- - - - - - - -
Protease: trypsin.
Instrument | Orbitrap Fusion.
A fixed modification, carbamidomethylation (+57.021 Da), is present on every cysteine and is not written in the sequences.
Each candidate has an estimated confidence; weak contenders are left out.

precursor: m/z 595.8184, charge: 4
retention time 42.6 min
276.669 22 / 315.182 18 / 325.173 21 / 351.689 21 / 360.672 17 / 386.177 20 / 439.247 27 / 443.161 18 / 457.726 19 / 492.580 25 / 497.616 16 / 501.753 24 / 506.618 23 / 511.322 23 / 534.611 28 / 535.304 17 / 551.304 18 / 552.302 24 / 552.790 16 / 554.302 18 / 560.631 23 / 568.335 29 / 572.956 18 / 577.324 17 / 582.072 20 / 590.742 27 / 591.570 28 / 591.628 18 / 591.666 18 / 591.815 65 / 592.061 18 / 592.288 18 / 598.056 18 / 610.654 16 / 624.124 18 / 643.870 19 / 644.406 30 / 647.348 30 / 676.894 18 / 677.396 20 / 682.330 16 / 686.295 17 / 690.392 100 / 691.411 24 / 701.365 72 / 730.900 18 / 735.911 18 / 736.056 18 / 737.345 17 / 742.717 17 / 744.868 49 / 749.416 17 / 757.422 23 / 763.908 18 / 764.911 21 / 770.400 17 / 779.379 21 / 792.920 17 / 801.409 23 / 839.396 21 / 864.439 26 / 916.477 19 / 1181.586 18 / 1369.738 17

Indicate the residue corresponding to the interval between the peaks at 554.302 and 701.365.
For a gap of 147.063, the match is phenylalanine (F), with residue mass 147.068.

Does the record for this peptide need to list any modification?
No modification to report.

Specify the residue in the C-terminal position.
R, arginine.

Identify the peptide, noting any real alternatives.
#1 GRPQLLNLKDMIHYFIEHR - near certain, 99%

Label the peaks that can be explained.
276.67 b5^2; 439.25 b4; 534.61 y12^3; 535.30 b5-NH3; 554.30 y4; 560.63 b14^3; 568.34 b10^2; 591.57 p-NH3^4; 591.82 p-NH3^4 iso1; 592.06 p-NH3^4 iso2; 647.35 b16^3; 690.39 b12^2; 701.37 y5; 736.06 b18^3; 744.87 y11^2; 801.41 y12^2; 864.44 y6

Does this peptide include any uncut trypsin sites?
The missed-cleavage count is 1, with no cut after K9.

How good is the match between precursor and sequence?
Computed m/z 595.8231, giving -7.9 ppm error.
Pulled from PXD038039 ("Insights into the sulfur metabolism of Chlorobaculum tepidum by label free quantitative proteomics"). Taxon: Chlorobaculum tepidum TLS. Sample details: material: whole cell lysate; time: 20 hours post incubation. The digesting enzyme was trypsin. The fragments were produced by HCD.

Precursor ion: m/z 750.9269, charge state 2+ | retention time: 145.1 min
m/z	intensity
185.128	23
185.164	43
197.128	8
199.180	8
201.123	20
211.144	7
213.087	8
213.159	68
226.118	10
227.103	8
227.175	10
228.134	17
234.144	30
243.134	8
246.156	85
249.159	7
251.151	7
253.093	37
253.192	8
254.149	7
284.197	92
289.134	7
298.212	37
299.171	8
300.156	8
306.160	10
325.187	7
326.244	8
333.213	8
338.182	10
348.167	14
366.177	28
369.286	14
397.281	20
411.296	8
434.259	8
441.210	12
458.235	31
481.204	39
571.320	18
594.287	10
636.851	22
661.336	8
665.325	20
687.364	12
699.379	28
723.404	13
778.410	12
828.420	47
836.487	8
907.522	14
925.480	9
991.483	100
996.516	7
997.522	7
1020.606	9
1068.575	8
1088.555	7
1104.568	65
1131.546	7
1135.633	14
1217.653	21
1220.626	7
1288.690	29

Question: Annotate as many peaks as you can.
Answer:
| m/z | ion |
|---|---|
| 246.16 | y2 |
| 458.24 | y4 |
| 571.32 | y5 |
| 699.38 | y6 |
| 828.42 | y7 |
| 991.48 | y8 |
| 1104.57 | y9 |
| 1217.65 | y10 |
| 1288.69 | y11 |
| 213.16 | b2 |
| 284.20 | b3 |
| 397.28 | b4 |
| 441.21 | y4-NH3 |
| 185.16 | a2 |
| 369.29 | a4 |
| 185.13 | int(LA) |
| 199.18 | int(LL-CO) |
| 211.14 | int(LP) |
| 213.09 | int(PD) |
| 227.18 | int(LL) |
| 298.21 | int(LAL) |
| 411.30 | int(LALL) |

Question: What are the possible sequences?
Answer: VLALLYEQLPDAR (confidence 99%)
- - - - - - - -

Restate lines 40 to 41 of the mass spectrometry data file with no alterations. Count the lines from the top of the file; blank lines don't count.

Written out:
249.159	7
251.151	7